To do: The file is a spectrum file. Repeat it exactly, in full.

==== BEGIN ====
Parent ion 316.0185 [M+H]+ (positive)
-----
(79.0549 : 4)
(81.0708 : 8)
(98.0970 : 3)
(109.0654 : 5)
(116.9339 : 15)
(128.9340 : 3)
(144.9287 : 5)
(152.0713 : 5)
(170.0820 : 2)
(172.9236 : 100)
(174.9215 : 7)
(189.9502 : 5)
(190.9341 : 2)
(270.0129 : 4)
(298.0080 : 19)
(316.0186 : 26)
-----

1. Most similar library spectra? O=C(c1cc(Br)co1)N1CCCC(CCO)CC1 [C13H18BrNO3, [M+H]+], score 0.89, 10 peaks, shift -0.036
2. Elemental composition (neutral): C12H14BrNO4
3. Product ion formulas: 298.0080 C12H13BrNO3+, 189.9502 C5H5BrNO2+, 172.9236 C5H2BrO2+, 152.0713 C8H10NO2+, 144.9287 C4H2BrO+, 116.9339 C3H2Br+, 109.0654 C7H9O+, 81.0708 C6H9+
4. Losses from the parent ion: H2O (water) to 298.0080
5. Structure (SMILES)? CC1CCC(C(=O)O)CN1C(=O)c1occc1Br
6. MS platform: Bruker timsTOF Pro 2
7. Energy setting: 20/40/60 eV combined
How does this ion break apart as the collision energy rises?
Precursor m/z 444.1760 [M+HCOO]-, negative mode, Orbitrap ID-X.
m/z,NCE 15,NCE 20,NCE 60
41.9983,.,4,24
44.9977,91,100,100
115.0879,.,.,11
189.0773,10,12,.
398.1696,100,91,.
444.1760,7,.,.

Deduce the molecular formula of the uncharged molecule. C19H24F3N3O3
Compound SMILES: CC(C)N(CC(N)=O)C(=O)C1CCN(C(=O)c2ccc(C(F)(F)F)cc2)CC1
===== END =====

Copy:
Parent ion 316.0185 [M+H]+ (positive)
-----
(79.0549 : 4)
(81.0708 : 8)
(98.0970 : 3)
(109.0654 : 5)
(116.9339 : 15)
(128.9340 : 3)
(144.9287 : 5)
(152.0713 : 5)
(170.0820 : 2)
(172.9236 : 100)
(174.9215 : 7)
(189.9502 : 5)
(190.9341 : 2)
(270.0129 : 4)
(298.0080 : 19)
(316.0186 : 26)
-----

1. Most similar library spectra? O=C(c1cc(Br)co1)N1CCCC(CCO)CC1 [C13H18BrNO3, [M+H]+], score 0.89, 10 peaks, shift -0.036
2. Elemental composition (neutral): C12H14BrNO4
3. Product ion formulas: 298.0080 C12H13BrNO3+, 189.9502 C5H5BrNO2+, 172.9236 C5H2BrO2+, 152.0713 C8H10NO2+, 144.9287 C4H2BrO+, 116.9339 C3H2Br+, 109.0654 C7H9O+, 81.0708 C6H9+
4. Losses from the parent ion: H2O (water) to 298.0080
5. Structure (SMILES)? CC1CCC(C(=O)O)CN1C(=O)c1occc1Br
6. MS platform: Bruker timsTOF Pro 2
7. Energy setting: 20/40/60 eV combined
How does this ion break apart as the collision energy rises?
Precursor m/z 444.1760 [M+HCOO]-, negative mode, Orbitrap ID-X.
m/z,NCE 15,NCE 20,NCE 60
41.9983,.,4,24
44.9977,91,100,100
115.0879,.,.,11
189.0773,10,12,.
398.1696,100,91,.
444.1760,7,.,.

Deduce the molecular formula of the uncharged molecule. C19H24F3N3O3
Compound SMILES: CC(C)N(CC(N)=O)C(=O)C1CCN(C(=O)c2ccc(C(F)(F)F)cc2)CC1